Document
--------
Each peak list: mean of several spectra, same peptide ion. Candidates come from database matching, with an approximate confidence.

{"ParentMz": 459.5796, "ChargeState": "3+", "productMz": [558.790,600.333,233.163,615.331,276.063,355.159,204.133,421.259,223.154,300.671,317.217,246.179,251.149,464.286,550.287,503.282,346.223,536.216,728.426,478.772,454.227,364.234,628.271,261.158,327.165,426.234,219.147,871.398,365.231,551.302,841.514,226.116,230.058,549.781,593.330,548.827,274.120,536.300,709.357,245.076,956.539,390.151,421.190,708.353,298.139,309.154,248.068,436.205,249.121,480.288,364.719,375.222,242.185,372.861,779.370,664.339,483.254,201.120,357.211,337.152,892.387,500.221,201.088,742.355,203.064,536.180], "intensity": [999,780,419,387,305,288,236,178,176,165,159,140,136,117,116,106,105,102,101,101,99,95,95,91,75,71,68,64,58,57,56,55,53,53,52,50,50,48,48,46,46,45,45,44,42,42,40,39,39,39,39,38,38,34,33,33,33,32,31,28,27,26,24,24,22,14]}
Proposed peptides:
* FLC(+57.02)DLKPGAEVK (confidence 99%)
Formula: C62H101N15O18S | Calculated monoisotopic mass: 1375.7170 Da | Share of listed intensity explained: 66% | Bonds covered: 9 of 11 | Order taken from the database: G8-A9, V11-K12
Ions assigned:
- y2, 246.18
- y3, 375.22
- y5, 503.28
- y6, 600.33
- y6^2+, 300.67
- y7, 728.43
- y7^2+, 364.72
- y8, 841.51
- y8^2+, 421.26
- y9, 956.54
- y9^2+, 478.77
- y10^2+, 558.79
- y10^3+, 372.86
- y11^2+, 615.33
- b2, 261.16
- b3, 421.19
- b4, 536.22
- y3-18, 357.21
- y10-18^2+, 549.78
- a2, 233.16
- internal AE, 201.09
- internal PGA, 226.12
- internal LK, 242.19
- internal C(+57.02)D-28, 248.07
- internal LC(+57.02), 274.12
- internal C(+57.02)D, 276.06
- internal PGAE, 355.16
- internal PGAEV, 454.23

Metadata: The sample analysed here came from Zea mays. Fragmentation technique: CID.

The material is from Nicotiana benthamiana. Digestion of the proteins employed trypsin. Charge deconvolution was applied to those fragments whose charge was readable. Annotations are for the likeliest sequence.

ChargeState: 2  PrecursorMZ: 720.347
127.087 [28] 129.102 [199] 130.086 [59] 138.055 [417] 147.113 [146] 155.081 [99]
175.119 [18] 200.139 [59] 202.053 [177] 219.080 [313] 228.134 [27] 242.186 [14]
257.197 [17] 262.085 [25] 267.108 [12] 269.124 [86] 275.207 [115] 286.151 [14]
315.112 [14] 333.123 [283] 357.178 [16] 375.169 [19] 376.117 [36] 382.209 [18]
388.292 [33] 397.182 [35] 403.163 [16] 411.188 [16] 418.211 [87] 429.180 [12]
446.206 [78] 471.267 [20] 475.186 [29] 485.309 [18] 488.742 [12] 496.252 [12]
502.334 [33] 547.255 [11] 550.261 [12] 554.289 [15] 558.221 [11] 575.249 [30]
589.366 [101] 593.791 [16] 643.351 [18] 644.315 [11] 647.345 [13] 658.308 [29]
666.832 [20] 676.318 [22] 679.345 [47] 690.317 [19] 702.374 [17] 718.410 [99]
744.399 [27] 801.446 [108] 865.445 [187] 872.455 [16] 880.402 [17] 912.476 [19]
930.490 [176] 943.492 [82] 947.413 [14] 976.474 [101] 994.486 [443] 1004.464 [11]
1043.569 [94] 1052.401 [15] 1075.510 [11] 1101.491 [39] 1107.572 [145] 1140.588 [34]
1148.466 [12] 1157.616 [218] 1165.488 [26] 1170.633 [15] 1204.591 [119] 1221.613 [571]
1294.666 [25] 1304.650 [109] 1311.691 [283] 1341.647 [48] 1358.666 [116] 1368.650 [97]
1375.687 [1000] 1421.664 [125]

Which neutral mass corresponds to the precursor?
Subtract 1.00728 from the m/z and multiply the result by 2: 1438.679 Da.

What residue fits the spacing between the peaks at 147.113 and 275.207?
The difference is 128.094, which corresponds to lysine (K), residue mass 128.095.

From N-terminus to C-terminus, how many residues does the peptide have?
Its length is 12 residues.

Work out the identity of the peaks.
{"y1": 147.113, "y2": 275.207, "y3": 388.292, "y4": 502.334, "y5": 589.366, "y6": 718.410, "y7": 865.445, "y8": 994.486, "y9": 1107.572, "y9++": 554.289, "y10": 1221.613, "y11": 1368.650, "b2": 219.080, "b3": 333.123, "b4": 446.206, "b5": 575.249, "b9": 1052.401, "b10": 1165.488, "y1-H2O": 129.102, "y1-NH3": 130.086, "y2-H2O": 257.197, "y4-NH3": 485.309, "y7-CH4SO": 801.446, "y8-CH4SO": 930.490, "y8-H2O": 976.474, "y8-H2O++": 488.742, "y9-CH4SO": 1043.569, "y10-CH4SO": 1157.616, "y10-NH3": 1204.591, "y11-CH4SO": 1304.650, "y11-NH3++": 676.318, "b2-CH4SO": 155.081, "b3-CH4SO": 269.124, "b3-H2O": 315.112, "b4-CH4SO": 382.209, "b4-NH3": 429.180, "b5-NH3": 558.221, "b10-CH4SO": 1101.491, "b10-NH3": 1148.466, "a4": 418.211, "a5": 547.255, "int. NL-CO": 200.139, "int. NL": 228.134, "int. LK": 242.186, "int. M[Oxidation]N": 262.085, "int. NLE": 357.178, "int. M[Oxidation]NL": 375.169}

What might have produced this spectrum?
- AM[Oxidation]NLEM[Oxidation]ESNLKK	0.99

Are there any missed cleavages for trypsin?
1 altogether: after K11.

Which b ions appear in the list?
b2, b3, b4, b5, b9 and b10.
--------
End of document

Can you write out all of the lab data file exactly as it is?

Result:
Each peak list: mean of several spectra, same peptide ion. Candidates come from database matching, with an approximate confidence.

{"ParentMz": 459.5796, "ChargeState": "3+", "productMz": [558.790,600.333,233.163,615.331,276.063,355.159,204.133,421.259,223.154,300.671,317.217,246.179,251.149,464.286,550.287,503.282,346.223,536.216,728.426,478.772,454.227,364.234,628.271,261.158,327.165,426.234,219.147,871.398,365.231,551.302,841.514,226.116,230.058,549.781,593.330,548.827,274.120,536.300,709.357,245.076,956.539,390.151,421.190,708.353,298.139,309.154,248.068,436.205,249.121,480.288,364.719,375.222,242.185,372.861,779.370,664.339,483.254,201.120,357.211,337.152,892.387,500.221,201.088,742.355,203.064,536.180], "intensity": [999,780,419,387,305,288,236,178,176,165,159,140,136,117,116,106,105,102,101,101,99,95,95,91,75,71,68,64,58,57,56,55,53,53,52,50,50,48,48,46,46,45,45,44,42,42,40,39,39,39,39,38,38,34,33,33,33,32,31,28,27,26,24,24,22,14]}
Proposed peptides:
* FLC(+57.02)DLKPGAEVK (confidence 99%)
Formula: C62H101N15O18S | Calculated monoisotopic mass: 1375.7170 Da | Share of listed intensity explained: 66% | Bonds covered: 9 of 11 | Order taken from the database: G8-A9, V11-K12
Ions assigned:
- y2, 246.18
- y3, 375.22
- y5, 503.28
- y6, 600.33
- y6^2+, 300.67
- y7, 728.43
- y7^2+, 364.72
- y8, 841.51
- y8^2+, 421.26
- y9, 956.54
- y9^2+, 478.77
- y10^2+, 558.79
- y10^3+, 372.86
- y11^2+, 615.33
- b2, 261.16
- b3, 421.19
- b4, 536.22
- y3-18, 357.21
- y10-18^2+, 549.78
- a2, 233.16
- internal AE, 201.09
- internal PGA, 226.12
- internal LK, 242.19
- internal C(+57.02)D-28, 248.07
- internal LC(+57.02), 274.12
- internal C(+57.02)D, 276.06
- internal PGAE, 355.16
- internal PGAEV, 454.23

Metadata: The sample analysed here came from Zea mays. Fragmentation technique: CID.

The material is from Nicotiana benthamiana. Digestion of the proteins employed trypsin. Charge deconvolution was applied to those fragments whose charge was readable. Annotations are for the likeliest sequence.

ChargeState: 2  PrecursorMZ: 720.347
127.087 [28] 129.102 [199] 130.086 [59] 138.055 [417] 147.113 [146] 155.081 [99]
175.119 [18] 200.139 [59] 202.053 [177] 219.080 [313] 228.134 [27] 242.186 [14]
257.197 [17] 262.085 [25] 267.108 [12] 269.124 [86] 275.207 [115] 286.151 [14]
315.112 [14] 333.123 [283] 357.178 [16] 375.169 [19] 376.117 [36] 382.209 [18]
388.292 [33] 397.182 [35] 403.163 [16] 411.188 [16] 418.211 [87] 429.180 [12]
446.206 [78] 471.267 [20] 475.186 [29] 485.309 [18] 488.742 [12] 496.252 [12]
502.334 [33] 547.255 [11] 550.261 [12] 554.289 [15] 558.221 [11] 575.249 [30]
589.366 [101] 593.791 [16] 643.351 [18] 644.315 [11] 647.345 [13] 658.308 [29]
666.832 [20] 676.318 [22] 679.345 [47] 690.317 [19] 702.374 [17] 718.410 [99]
744.399 [27] 801.446 [108] 865.445 [187] 872.455 [16] 880.402 [17] 912.476 [19]
930.490 [176] 943.492 [82] 947.413 [14] 976.474 [101] 994.486 [443] 1004.464 [11]
1043.569 [94] 1052.401 [15] 1075.510 [11] 1101.491 [39] 1107.572 [145] 1140.588 [34]
1148.466 [12] 1157.616 [218] 1165.488 [26] 1170.633 [15] 1204.591 [119] 1221.613 [571]
1294.666 [25] 1304.650 [109] 1311.691 [283] 1341.647 [48] 1358.666 [116] 1368.650 [97]
1375.687 [1000] 1421.664 [125]

Which neutral mass corresponds to the precursor?
Subtract 1.00728 from the m/z and multiply the result by 2: 1438.679 Da.

What residue fits the spacing between the peaks at 147.113 and 275.207?
The difference is 128.094, which corresponds to lysine (K), residue mass 128.095.

From N-terminus to C-terminus, how many residues does the peptide have?
Its length is 12 residues.

Work out the identity of the peaks.
{"y1": 147.113, "y2": 275.207, "y3": 388.292, "y4": 502.334, "y5": 589.366, "y6": 718.410, "y7": 865.445, "y8": 994.486, "y9": 1107.572, "y9++": 554.289, "y10": 1221.613, "y11": 1368.650, "b2": 219.080, "b3": 333.123, "b4": 446.206, "b5": 575.249, "b9": 1052.401, "b10": 1165.488, "y1-H2O": 129.102, "y1-NH3": 130.086, "y2-H2O": 257.197, "y4-NH3": 485.309, "y7-CH4SO": 801.446, "y8-CH4SO": 930.490, "y8-H2O": 976.474, "y8-H2O++": 488.742, "y9-CH4SO": 1043.569, "y10-CH4SO": 1157.616, "y10-NH3": 1204.591, "y11-CH4SO": 1304.650, "y11-NH3++": 676.318, "b2-CH4SO": 155.081, "b3-CH4SO": 269.124, "b3-H2O": 315.112, "b4-CH4SO": 382.209, "b4-NH3": 429.180, "b5-NH3": 558.221, "b10-CH4SO": 1101.491, "b10-NH3": 1148.466, "a4": 418.211, "a5": 547.255, "int. NL-CO": 200.139, "int. NL": 228.134, "int. LK": 242.186, "int. M[Oxidation]N": 262.085, "int. NLE": 357.178, "int. M[Oxidation]NL": 375.169}

What might have produced this spectrum?
- AM[Oxidation]NLEM[Oxidation]ESNLKK	0.99

Are there any missed cleavages for trypsin?
1 altogether: after K11.

Which b ions appear in the list?
b2, b3, b4, b5, b9 and b10.